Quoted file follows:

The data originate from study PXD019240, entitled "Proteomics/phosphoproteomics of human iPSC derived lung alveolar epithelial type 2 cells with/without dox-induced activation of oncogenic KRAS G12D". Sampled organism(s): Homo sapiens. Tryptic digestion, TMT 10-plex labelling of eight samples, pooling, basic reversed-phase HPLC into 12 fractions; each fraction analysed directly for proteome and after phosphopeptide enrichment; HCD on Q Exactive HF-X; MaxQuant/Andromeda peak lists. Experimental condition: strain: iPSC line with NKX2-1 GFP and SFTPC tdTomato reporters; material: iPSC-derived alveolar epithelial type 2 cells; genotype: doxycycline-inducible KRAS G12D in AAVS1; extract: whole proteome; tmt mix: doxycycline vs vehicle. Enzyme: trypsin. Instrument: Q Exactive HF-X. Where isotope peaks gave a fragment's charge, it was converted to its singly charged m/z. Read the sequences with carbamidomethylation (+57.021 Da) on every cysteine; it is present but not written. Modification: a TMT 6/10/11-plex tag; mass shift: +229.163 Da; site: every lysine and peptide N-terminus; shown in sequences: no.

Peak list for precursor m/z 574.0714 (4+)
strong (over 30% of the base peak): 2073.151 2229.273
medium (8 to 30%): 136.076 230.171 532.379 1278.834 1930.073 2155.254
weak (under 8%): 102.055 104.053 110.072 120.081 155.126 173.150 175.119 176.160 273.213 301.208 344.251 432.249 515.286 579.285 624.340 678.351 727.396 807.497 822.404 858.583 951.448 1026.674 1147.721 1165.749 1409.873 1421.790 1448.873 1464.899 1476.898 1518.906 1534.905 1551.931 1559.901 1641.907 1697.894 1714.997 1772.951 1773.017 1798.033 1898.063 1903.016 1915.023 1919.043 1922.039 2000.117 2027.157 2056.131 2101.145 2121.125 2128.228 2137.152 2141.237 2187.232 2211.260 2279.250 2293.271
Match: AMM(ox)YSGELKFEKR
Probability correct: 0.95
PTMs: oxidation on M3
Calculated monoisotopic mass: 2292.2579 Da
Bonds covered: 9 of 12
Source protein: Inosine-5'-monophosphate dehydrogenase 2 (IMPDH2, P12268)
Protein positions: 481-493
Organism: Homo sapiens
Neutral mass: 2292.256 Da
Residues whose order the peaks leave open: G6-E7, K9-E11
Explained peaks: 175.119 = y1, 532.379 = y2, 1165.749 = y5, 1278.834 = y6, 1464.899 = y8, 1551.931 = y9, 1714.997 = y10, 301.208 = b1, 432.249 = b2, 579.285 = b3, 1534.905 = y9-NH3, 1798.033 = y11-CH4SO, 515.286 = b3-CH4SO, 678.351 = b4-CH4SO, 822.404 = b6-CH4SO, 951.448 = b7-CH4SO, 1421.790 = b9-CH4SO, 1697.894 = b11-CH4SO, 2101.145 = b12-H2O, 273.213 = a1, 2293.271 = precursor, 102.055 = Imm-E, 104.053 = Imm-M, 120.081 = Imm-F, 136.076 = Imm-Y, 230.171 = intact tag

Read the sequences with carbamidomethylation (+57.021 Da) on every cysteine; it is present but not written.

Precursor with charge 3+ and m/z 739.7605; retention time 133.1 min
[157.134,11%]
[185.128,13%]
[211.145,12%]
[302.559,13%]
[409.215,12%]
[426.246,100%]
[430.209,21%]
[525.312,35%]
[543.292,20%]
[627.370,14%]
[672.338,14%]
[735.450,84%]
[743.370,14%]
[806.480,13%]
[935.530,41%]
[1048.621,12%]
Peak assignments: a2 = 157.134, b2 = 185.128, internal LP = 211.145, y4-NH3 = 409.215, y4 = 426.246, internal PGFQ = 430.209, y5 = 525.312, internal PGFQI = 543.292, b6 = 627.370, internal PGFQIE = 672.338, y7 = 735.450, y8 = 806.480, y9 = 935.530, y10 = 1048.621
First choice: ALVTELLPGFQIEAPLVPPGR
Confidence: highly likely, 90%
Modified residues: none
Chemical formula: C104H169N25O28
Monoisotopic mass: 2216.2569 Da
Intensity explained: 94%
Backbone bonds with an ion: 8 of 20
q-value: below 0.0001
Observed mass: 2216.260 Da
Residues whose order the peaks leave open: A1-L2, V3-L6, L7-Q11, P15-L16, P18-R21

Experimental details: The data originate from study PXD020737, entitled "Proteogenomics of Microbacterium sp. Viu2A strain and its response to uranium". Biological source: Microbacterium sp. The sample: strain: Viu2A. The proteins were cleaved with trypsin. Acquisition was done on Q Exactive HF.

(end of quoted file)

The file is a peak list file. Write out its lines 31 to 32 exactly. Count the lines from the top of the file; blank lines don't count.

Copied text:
[743.370,14%]
[806.480,13%]